Three farm families had their homes surveyed by Electric Ireland Superhomes to see what their Building Energy Rating (BER) is, their options to improve that BER, how much that improvement will cost and what grant aid will be available to them.
David Flannery, senior adviser with Electric Ireland Superhomes, explains that a retrofit must take a whole house approach.
It is the combination of works that future proofs the home. This is why there is more grant funding available if multiple upgrade works are completed. In most houses, four key areas will need to be upgraded.
These are the heating system, insulation, airtightness and ventilation.
Heat created by your central heating is lost from your home through the roofs, floors, walls, windows and air leakage.
Your Heat Loss Indicator (HLI) shows exactly how much heat is lost per square metre of the floor area. Key to most retrofit plans will be replacing fossil fuel systems with an air source heat pump that is, according to David, “one of the most cost-effective ways of reducing energy spend and carbon footprint”.
Insulation, ventilation & airtightness
As part of any energy upgrade works, airtightness should be addressed. While air leakage is unwanted air that leaks through gaps and cracks in the fabric, ventilation is purposeful and this change of air is required to keep a healthy indoor air quality, get rid of pollutants, odours and stale moist air created during cooking, cleaning, washing etc. Ideally an NSAI-certified airtightness test should be carried out, which will ascertain the biggest sources of air leakage.
Sources of air leakage include:
To qualify for grant aid for a heat pump retrofit, a house needs to achieve a HLI below 2.0 (W/sq mK), although in some cases a figure below 2.3 (W/sq mK) will qualify when certain strict conditions are met (see Buggie house).
John and Susan McGrath built their three-storey detached house on John’s family farm in 2011. The McGraths house was built to a relatively modern standard (BER of B2). Central heating is a condensing oil boiler (efficiency estimated at 92.7% when new) with steel panel radiators throughout.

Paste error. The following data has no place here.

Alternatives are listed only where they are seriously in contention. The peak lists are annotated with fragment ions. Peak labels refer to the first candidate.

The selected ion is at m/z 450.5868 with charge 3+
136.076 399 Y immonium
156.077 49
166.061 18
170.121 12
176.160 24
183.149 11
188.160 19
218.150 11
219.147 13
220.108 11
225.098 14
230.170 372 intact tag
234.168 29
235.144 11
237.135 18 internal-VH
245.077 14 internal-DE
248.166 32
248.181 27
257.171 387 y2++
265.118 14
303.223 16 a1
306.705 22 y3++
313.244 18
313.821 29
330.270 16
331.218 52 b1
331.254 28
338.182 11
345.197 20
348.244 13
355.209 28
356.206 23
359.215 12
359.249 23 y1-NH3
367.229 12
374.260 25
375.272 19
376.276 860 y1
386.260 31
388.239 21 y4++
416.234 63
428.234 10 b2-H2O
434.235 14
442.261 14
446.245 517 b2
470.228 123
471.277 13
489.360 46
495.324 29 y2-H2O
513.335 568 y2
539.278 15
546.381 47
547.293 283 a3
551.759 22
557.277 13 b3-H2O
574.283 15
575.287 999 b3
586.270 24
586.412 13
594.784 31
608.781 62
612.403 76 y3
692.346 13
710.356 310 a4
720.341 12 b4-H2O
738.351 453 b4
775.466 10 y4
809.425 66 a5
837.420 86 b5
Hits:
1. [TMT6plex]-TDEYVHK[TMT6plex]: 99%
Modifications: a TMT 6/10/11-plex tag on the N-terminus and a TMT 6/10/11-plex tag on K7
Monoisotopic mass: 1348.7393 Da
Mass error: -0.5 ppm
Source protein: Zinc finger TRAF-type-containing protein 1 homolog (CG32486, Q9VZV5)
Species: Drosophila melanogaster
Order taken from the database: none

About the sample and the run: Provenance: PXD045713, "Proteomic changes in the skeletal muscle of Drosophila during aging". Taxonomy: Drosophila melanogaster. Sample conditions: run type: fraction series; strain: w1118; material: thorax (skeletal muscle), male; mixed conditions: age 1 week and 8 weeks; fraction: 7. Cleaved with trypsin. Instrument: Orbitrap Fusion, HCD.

The system has an indirect 250l to 300l hot water storage cylinder with 40mm factory-fitted insulation and secondary heating is provided by a stove with a back boiler (default efficiency of 65%).
External walls are of cavity construction (100mm) with full-fill bonded bead insulation, which means a default U-value of 0.27 W/sq mK was assumed based on building regulations for that year of construction. Airtightness is estimated at seven to nine air changes/hr.
The main pitched roof has 150mm insulation, giving a U-value of 0.26 W/sq mK. As per SEAI rules, the U-value of the sloping ceiling gets defaulted to year of construction if not fully accessible to survey. In this case, this default U-value is 0.22 W/sq mK. The ground floor is of solid concrete construction. As insulation is not measurable, a default U-value of 0.24 was used.
Note: In general, it is not recommended to take up existing concrete floors as there is little to no cost benefit and concrete has a large carbon footprint.
Windows are argon-filled UPVC, double-glazed units with a 16mm gap between panes. Although in good condition, the large number of windows (n=45) are a weak point for heat loss and air leakage when compared to insulated cavity walls
What can the McGraths do?
The greatest improvement in the McGrath house can be achieved through the replacement of the existing heating system with an air-to-water heat pump at a cost of approximately €14,850. Table one (see left) outlines the recommended upgrade measures (Electric Ireland Superhomes).
Cost of works
The total VAT-inclusive price estimate of this upgrade is €25,631, although solar PV is also recommended as an additional upgrade which would bring the total cost to €30,966. This price does not include the finish (tiling, decorating and painting).
Grant aid available
Due to the age of the house, no grant aid is available to the McGraths for this retrofit.
Robert and Bríd Foley’s two-storey detached house was built in 2002. It has a total floor area of approximately 180sq m and a current BER rating of C2. Heating is via a gas boiler (default efficiency <79%), with steel panel radiators and copper pipework. The system has an indirect 90l hot water storage cylinder with 30mm factory-fitted insulation. Secondary heating is provided by an open fire (efficiency is poor at 30%) and a multi-fuel stove (efficiency 60%). The external walls of the house are of cavity construction with a pumpable air gap of 60-80mm. The main roof is of a pitched construction with approximately 100mm glass fibre insulation between joists at ceiling level providing a U-value of 0.5 W/sq mK. Other sloping ceilings as before are defaulted to a U-value of 0.36 W/sq mK based on year of construction. The ground floor of solid concrete is defaulted to a U-value of 0.44 W/m2K.